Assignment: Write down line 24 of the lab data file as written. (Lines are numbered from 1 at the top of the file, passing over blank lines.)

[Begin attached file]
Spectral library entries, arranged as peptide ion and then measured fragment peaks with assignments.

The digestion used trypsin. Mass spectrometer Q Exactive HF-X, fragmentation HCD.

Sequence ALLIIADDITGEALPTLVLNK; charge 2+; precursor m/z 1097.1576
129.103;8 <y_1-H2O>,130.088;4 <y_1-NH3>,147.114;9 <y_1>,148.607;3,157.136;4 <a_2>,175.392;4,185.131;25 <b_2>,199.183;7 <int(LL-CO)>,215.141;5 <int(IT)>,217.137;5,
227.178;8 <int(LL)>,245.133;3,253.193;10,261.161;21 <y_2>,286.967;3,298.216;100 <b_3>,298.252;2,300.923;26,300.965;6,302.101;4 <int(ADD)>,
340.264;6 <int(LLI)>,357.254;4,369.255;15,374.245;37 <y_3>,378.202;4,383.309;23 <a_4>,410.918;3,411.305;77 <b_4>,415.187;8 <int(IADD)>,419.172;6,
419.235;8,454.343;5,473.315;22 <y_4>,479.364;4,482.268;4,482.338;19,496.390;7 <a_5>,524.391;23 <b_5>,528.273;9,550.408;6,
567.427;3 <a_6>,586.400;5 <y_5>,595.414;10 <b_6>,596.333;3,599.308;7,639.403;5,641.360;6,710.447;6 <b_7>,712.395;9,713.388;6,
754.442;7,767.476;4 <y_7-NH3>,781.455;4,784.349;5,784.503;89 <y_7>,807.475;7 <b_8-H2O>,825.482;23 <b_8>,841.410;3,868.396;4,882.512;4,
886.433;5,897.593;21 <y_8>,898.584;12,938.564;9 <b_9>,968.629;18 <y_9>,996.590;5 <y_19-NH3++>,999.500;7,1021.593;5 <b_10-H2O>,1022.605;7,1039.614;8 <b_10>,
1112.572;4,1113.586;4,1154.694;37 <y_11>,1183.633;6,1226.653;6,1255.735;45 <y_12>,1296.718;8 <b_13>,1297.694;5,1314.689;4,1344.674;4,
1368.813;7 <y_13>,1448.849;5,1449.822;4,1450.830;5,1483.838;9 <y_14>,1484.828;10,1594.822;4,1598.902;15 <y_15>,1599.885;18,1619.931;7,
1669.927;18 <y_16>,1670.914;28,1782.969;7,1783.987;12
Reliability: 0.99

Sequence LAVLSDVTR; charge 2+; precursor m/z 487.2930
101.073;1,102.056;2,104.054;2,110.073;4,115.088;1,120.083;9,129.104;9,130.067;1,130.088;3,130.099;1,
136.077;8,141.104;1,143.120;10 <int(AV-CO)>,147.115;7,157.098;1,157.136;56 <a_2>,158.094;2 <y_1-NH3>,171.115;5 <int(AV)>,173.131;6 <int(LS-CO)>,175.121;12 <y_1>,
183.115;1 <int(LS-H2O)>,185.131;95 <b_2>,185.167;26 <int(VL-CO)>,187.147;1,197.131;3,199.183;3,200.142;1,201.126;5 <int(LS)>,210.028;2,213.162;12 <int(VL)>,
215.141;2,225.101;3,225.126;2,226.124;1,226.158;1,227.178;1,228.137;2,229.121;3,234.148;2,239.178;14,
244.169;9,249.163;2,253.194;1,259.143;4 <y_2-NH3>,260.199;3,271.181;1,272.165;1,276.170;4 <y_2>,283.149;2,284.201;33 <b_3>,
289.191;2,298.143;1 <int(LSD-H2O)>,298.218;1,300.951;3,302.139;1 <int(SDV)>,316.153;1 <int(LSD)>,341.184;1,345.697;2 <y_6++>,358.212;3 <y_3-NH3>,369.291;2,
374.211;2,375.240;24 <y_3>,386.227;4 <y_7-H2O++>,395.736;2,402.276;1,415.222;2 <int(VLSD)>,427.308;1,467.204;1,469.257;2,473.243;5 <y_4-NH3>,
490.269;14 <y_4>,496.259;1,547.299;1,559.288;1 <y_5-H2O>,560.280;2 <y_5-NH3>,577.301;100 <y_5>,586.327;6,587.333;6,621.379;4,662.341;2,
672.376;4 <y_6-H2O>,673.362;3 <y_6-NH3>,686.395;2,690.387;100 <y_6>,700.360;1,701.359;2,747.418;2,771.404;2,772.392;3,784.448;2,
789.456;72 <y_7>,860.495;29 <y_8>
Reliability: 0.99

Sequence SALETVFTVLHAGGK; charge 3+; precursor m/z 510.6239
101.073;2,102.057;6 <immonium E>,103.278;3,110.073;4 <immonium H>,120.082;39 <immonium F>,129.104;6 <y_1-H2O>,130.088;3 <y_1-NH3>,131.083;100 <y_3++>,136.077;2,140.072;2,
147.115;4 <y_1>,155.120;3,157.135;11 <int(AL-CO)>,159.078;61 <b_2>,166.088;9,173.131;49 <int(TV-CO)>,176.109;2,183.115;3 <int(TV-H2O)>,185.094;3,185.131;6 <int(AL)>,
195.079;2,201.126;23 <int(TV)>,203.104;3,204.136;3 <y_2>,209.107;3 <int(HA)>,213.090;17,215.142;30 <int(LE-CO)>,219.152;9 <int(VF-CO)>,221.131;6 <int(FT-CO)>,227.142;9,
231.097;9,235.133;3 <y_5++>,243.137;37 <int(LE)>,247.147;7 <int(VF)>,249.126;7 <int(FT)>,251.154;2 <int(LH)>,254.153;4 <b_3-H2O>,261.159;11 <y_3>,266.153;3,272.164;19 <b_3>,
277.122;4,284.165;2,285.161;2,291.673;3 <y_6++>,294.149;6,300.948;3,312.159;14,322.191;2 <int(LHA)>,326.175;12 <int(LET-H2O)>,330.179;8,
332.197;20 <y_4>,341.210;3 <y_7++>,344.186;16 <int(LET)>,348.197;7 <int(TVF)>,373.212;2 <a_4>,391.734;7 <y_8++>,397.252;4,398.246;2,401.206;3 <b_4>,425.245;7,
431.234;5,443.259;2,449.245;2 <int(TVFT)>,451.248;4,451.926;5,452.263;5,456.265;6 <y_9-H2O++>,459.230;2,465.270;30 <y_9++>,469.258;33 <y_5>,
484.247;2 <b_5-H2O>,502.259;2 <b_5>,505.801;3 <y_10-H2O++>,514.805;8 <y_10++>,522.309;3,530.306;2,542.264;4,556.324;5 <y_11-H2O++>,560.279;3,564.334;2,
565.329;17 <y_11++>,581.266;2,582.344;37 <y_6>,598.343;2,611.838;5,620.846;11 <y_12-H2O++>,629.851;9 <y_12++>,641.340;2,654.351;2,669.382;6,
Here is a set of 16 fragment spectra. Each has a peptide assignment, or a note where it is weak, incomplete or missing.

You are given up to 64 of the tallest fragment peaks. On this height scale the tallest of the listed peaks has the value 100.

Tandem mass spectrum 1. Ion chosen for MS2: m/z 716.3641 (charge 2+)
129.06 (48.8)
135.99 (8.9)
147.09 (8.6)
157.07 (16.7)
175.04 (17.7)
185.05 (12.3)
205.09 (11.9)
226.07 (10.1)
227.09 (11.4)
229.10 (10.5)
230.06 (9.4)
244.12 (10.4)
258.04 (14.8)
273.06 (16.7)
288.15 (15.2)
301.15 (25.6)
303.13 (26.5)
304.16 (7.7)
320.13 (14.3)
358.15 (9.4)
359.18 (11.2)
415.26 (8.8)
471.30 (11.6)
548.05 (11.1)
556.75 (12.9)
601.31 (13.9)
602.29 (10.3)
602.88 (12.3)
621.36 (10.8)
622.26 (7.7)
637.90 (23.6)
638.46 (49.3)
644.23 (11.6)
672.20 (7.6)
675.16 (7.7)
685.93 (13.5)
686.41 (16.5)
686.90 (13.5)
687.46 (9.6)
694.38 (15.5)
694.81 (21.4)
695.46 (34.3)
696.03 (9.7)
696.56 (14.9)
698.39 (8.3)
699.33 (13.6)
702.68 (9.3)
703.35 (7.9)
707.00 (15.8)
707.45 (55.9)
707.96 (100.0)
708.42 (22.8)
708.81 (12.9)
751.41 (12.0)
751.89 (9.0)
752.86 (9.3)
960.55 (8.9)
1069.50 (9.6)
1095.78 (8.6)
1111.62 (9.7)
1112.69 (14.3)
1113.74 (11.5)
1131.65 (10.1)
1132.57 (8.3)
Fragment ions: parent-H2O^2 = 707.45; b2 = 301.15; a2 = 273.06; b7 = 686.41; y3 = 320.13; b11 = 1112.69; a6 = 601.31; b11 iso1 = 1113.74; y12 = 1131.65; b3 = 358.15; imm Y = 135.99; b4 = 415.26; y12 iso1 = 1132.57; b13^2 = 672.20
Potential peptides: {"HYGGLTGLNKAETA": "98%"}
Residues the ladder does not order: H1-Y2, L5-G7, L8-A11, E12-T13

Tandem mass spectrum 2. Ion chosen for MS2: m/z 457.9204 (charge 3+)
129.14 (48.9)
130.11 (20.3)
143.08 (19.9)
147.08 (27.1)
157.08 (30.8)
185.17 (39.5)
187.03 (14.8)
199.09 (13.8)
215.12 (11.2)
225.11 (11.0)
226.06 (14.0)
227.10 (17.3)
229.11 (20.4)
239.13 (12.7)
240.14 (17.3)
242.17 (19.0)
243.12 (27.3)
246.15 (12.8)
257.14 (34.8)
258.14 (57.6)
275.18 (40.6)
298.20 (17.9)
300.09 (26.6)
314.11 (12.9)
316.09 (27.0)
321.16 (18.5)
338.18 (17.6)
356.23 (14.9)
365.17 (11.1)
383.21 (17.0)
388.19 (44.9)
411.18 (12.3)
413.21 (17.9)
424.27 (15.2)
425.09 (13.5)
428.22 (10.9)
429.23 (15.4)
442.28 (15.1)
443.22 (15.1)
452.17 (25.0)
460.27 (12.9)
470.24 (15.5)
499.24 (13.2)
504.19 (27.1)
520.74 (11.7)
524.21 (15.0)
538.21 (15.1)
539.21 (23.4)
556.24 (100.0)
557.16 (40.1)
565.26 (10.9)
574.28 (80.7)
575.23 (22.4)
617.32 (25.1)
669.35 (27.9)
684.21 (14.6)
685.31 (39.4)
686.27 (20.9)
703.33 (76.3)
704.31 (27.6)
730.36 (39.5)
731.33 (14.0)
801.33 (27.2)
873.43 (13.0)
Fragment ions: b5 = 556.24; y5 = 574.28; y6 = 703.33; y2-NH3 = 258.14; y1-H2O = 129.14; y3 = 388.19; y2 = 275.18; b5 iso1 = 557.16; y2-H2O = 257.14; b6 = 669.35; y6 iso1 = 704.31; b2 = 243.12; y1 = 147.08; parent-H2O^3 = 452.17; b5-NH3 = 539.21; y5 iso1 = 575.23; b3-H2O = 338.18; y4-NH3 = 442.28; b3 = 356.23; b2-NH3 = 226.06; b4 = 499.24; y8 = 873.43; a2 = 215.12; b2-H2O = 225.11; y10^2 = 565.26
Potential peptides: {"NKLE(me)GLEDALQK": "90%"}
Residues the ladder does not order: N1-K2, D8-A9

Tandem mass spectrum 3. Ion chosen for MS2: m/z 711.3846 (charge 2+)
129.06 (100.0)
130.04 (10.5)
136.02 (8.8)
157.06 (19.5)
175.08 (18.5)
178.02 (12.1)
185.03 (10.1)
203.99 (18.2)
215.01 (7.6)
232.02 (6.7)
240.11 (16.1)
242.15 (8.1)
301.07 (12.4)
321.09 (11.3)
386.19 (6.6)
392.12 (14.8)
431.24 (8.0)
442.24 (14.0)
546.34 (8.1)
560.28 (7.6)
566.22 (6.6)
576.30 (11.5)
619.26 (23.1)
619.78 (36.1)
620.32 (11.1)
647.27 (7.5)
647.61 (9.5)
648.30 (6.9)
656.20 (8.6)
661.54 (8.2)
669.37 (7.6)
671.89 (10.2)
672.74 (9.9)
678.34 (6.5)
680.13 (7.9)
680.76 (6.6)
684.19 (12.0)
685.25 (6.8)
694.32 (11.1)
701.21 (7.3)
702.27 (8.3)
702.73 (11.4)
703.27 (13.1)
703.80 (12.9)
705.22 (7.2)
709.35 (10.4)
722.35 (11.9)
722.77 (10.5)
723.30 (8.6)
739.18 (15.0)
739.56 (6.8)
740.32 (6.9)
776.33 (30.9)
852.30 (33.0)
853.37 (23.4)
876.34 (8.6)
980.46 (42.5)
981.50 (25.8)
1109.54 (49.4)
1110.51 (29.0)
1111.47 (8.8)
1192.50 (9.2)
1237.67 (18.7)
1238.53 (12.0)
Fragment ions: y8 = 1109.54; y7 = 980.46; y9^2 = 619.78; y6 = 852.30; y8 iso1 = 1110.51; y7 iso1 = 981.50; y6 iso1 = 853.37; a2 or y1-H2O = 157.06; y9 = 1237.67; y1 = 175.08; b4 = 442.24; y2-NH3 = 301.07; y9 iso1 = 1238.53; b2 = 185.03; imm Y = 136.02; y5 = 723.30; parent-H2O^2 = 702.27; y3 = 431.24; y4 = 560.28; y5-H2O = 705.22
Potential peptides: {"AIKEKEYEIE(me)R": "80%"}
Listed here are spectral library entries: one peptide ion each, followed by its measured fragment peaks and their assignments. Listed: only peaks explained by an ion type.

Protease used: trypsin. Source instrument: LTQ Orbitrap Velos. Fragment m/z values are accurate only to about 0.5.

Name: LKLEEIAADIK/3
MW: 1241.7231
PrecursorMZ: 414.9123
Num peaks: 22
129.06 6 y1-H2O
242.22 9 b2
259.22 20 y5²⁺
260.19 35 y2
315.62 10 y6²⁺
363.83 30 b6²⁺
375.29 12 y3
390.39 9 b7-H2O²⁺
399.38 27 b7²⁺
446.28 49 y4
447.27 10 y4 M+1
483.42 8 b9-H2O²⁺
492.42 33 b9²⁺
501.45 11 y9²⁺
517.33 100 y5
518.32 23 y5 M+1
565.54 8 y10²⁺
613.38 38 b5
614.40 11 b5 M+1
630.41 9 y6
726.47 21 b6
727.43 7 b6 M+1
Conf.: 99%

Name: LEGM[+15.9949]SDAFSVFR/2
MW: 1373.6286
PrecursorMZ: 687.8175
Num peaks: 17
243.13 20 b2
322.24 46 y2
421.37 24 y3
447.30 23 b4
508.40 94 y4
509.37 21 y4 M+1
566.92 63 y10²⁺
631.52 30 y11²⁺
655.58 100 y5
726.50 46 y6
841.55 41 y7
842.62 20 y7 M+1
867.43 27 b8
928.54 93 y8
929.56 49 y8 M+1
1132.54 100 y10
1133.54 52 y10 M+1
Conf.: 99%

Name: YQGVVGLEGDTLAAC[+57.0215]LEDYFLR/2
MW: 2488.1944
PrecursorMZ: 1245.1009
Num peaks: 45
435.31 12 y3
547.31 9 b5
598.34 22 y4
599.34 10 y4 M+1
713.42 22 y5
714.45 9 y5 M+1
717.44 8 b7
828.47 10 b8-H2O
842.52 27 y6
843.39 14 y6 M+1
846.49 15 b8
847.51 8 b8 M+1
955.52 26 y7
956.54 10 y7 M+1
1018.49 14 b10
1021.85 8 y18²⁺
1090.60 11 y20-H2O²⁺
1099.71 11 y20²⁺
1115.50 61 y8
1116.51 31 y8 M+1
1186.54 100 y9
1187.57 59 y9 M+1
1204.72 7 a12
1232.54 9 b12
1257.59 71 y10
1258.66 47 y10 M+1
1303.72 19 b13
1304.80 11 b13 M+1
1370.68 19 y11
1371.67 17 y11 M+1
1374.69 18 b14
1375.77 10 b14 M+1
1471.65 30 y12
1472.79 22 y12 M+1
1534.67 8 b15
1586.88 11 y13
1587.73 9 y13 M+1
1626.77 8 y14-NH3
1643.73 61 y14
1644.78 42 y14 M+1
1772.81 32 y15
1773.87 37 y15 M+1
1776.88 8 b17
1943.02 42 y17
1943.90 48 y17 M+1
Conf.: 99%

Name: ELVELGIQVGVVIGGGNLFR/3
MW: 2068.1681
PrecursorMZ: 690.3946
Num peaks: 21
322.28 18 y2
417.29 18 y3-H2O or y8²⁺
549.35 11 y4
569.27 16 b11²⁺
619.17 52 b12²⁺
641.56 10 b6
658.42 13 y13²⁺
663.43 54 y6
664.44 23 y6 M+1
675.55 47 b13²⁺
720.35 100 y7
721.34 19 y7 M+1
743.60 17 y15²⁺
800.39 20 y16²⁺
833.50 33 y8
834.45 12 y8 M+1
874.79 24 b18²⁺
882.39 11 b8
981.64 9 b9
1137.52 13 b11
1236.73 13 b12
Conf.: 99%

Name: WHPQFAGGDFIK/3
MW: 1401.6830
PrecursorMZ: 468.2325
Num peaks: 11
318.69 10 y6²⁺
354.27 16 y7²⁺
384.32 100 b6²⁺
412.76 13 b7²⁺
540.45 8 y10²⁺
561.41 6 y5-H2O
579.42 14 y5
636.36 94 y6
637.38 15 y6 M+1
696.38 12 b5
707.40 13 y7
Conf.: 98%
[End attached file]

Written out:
672.376;4 <y_6-H2O>,673.362;3 <y_6-NH3>,686.395;2,690.387;100 <y_6>,700.360;1,701.359;2,747.418;2,771.404;2,772.392;3,784.448;2,